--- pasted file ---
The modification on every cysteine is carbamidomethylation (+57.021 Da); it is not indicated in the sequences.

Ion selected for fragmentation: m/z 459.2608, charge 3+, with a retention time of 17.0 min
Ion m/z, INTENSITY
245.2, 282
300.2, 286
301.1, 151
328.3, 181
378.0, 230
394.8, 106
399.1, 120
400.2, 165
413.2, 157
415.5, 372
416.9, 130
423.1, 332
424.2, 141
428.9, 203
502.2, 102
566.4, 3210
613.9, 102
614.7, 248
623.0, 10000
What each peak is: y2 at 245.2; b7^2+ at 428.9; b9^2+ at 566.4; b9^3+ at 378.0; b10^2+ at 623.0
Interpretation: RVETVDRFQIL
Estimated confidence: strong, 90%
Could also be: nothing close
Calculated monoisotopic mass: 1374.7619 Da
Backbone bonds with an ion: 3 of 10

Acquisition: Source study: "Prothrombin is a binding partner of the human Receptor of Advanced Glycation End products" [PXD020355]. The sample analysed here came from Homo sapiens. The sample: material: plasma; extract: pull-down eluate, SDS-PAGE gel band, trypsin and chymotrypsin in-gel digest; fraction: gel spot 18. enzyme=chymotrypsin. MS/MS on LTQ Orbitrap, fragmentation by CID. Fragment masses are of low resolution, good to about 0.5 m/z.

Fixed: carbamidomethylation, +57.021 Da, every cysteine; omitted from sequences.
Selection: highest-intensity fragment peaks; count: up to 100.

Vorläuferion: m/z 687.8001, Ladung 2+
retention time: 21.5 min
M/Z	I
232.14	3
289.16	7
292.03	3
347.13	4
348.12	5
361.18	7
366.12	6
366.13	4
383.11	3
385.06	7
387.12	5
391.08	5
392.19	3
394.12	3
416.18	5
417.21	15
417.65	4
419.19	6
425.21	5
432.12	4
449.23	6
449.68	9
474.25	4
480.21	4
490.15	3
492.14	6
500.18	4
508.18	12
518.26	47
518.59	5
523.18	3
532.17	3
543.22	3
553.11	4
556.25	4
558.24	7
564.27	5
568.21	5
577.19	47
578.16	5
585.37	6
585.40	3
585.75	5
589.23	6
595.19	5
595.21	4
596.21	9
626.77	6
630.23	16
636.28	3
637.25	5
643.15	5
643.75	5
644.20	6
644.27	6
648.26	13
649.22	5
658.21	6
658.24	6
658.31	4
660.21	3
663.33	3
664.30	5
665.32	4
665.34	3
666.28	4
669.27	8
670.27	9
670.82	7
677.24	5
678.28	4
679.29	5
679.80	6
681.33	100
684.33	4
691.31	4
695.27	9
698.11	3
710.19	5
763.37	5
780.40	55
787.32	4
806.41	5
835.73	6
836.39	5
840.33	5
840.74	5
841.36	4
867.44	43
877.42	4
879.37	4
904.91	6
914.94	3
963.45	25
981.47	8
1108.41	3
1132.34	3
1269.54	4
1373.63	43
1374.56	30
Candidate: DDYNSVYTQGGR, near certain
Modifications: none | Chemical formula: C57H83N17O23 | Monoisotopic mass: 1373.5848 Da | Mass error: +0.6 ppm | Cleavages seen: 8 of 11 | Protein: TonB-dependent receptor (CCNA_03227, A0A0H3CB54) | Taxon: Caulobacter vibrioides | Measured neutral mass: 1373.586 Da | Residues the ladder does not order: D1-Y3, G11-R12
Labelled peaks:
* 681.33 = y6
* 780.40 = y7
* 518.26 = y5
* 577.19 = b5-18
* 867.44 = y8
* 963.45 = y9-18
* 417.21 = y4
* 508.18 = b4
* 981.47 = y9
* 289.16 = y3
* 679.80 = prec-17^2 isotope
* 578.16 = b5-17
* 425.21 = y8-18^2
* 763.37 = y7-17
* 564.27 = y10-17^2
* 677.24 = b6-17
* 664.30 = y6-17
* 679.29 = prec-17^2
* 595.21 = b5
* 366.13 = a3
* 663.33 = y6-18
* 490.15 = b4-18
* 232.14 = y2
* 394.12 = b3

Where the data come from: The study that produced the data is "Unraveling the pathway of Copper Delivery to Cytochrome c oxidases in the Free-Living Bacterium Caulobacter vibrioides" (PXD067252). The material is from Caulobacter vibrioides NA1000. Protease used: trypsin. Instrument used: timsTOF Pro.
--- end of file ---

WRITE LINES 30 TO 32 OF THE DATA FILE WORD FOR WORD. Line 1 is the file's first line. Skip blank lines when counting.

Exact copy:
Fixed: carbamidomethylation, +57.021 Da, every cysteine; omitted from sequences.
Selection: highest-intensity fragment peaks; count: up to 100.

Vorläuferion: m/z 687.8001, Ladung 2+